Old Stock: An Immigrant Love Story is a story that comes to life within a shipping container. As the doors of the container are flung open, we meet our storyteller, Ben Caplan, also known as The Wanderer.
The contents of the container and the warmth of the light within, create a feeling of cosiness. The Russian samovar, the suitcases, the long crochet scarf, all set the scene for storytelling. And yet, this container, that generates so much warmth, is also unsettling as it symbolises a displacement of people, people without a homeland.
The Wanderer is a charismatic persona. He is a walking paradox. His thick, long beard and conservative brown suit, with a neatly tucked pocket watch, are that of a wise religious scholar and yet he is wild and unruly. He wears a bright purple jacket and top hat; his eyes are bulging and glittering. His voice is raspy and also gentle; he is a dreamer and a poet. He dances. The audience is transfixed from the very start. Who is this curious storyteller?
The show starts with music, happy klezmer music. There are sounds of the violin; accordion; keyboard; woodwind instruments and drums. They all come together with The Wanderer. There is joy in the room! The audience joins in; we all clap to this addictive, Jewish song. Should we be rejoicing?
Soon we meet Chaim and Chaya — two Jews who flee from the pogroms in Eastern Europe. The story follows these two individuals. They meet on a boat. They are on their way to Canada. It is 1908. They share their experiences of grief, loss and trauma. We learn that Chaim's family are butchered in a pogrom. They are murdered in their family home, in Romania. Chaya flees Romania with her immediate family. However, she loses her adoring husband and child and is grieving this loss. The joy we were made to feel by the actors disappears in an instant. The room is silent. And yet, in a typically Jewish way, even tragic events are delivered through the use of humour. So, we laugh through our tears.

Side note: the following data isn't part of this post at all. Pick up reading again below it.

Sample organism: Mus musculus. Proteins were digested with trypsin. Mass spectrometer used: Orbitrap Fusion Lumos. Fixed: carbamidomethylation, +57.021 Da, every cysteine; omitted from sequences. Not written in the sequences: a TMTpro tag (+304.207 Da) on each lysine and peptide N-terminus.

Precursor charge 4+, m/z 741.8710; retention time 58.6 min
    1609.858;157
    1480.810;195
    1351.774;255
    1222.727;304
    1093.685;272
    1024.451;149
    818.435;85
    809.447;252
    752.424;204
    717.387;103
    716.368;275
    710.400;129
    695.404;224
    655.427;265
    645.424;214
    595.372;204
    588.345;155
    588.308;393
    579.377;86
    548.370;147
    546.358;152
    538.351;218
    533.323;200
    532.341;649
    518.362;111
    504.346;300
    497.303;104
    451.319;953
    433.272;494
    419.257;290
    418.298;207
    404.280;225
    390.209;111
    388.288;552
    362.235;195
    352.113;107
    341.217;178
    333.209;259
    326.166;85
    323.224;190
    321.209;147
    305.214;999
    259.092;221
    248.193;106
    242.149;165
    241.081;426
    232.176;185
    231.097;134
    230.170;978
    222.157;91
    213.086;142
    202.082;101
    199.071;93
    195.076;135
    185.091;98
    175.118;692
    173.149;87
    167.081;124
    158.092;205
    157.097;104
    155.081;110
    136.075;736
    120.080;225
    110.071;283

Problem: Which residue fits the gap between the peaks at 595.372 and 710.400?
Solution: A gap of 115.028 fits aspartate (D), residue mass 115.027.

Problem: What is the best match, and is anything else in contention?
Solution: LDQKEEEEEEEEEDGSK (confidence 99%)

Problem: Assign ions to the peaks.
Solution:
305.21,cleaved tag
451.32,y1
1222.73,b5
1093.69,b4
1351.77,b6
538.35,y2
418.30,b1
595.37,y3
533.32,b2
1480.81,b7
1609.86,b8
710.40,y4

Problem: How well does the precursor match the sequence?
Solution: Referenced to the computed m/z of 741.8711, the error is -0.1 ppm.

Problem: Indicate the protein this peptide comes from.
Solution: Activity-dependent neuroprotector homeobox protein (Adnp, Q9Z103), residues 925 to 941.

The story unfolds, Chaim falls in love with Chaya. Reluctantly, Chaya marries him. They yearn freedom and safety and they patiently hang on to each other. They start a family and are rich with four children of their own. They learn to love each other. They make their new home in Canada and give their children an opportunity to prosper.
Through Chaim and Chaya, we see the struggle of all people displaced. We see the human face of hope. We hear but one story of the million refugee stories that could be told.
Klezmer music is infused in the storyline. It is both the music of mourning and celebration – as is the story of Chaim and Chaya.
The original klezmer songs are co-written by Ben Caplan and the show's director, Christian Barry. The words and tunes are emotive. The music is infectious and the audience often participates by clapping along.
The music is masterfully performed by a tight group of musicians. They clearly feel the music and consequently, so do the audience.
Graham Scott plays the keyboard and accordion; Jamie Kronick plays drums. Dani Oore has a dual role as a musician on the woodwind instruments as well as the role of Chaim. Dani conjures an image of a young, meek man, shattered by his past and yet with a hint of a sparkle in his eyes. Mary Fay Coady plays the violin in this four-piece band. She depicts the vacuous 24-year-old widow, Chaya.
Old Stock: An Immigrant Love Story is based on a true story. Playwright Hannah Moscovitch tells the story of her family's history. She is the great-granddaughter of Chaya and Chaim.
As the shipping container opens, so it also closes at the end of the play. Much like a book. The lives, the stories, the music go back in the box and just the memories linger.
This is a brilliant piece of theatre not to be missed.